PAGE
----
Real Enterprise Architecture Roadmaps don’t have roads. Use scenarios to manage uncertainty & the lifecycle of your roadmap.
Attendees of the Open Group London conference are welcome to join the Open Group’s EA Best Practice Development Workshop on Wednesday Oct 23 9:30-12:30. In the workshop, we will explore best practice and benchmarking based assessment of enterprise architecture management and process maturity. Our purpose is to enable organizations to identify and execute improvements that deliver real business value.
During the workshop an EA Capability Model, Assessment and Best Practice framework will be presented. As a participant you are expected to ask questions, make comments and influence the development of the framework. Your experience, expectations and requirements will through a series of round table discussion sessions.
In developing this best practice and benchmarking it is very important that the Architecture Forum understand the views of Open Group customer organizations that do Enterprise Architecture in-house, as well as experts in the field.
This workshop has very limited space and requires a reservation. To attend you must be registered at the Open Group conference and have a workshop reservation. To obtain a reservation please contact Raina Wissing (r.wissing(at)opengroup.org)
Limiting stakeholders to the visible, the supportive and those whose power you want to see is common. So are failed architecture projects. Effective enterprise architecture requires you to identify real stakeholders and to ensure their real concerns are addressed. Even if they are hostile or indifferent. Business transformation, especially in finance and government, is filled with invisible, hostile and indifferent stakeholders – lets explore how to find and address them.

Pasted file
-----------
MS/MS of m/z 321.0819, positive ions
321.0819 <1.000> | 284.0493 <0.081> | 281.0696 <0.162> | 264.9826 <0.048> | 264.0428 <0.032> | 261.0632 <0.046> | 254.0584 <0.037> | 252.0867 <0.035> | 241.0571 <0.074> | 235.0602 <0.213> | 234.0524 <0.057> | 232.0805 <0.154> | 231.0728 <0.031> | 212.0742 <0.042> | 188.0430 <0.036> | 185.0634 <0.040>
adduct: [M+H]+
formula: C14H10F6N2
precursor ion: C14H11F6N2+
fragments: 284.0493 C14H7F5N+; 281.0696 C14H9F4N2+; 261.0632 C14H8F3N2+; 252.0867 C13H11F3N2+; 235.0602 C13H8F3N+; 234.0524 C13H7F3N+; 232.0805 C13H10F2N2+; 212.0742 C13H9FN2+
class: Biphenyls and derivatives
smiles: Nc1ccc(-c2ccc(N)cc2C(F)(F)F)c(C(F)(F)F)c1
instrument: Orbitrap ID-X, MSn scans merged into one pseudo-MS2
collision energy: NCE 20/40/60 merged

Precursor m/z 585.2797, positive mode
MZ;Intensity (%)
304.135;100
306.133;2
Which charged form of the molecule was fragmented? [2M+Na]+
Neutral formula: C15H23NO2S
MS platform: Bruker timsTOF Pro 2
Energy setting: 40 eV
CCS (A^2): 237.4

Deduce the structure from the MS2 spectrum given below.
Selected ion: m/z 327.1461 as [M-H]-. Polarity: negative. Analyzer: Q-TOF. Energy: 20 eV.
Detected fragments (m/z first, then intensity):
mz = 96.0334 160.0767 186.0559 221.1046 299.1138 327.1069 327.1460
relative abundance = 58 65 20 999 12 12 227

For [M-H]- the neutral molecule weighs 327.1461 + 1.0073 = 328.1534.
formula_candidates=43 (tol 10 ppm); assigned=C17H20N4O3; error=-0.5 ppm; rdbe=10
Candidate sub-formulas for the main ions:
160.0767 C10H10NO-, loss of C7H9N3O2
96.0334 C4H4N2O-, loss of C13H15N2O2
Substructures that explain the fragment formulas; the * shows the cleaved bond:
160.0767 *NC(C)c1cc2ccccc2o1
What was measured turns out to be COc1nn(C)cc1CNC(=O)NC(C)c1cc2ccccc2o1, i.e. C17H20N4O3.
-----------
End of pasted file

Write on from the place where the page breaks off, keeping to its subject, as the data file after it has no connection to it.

- Spotting invisible and hostile stakeholders
- Crafting an architecture that addresses the real set or real requirements
- When to wear body armor to meetings
Originally presented at the Open Group Philadelphia conference July 17, 2013.
Conversation about the fundamental barriers Conexiam observes in our consulting services with architecture teams – failure to create a Target Architecture that addresses Stakeholder needs
Target architecture, and the resulting roadmap, is the fast path to effective business engagement. Change leaders are looking for help effecting transformation. Dave explores the real and self-imposed barriers to developing Target Architecture; and why most ‘Targets’ look more like the first Transition Architecture.
Presented at CEAF, an architecture practitioner’s community in Canada
Conexiam’s consulting team members work in a variety of fields.
Janet Beauvais, one of our lead consultants in our Ottawa office, is completing a research sabbatical at McGill University – Desautels Faculty of Management. While there, Janet co-authored “Global Value Chains & Agrifood standards: Challenges and possibilities for smallholders in developing countries” with Joonkoo Lee (Hanyang University; Social Science Research Institute, Duke University) and Gary Gereffi (Duke University – Department of Sociology – Director, Center on Globalization, Governance & Competitiveness).
The paper discusses how the rise of private food standards has brought forth an ongoing debate about whether they work as a barrier for smallholders and hinder poverty reduction in developing countries. This paper uses a global value chain approach to explain the relationship between value chain structure and agrifood safety and quality standards. It also discusses the challenges and possibilities this entails for the upgrading of smallholders. It maps four potential value chain scenarios depending on the degree of concentration in the markets for agrifood supply (farmers and manufacturers) and demand (supermarkets and other food retailers) and discusses the impact of lead firms and key intermediaries on smallholders in different chain situations. Each scenario is illustrated with case examples. Theoretical and policy issues are discussed, along with proposals for future research in terms of industry structure, private governance, and sustainable value chains.
It was published in Proceedings of the National Academy of Sciences of the United States of America, vol. 109, no. 31 (July 31, 2012), pp. 12326-12331. Part of Special Feature on “Agriculture Development and Nutrition Security.”
We are very proud that Janet’s paper is in the top-ten downloaded from the Social Science Research Network in the Agriculture category.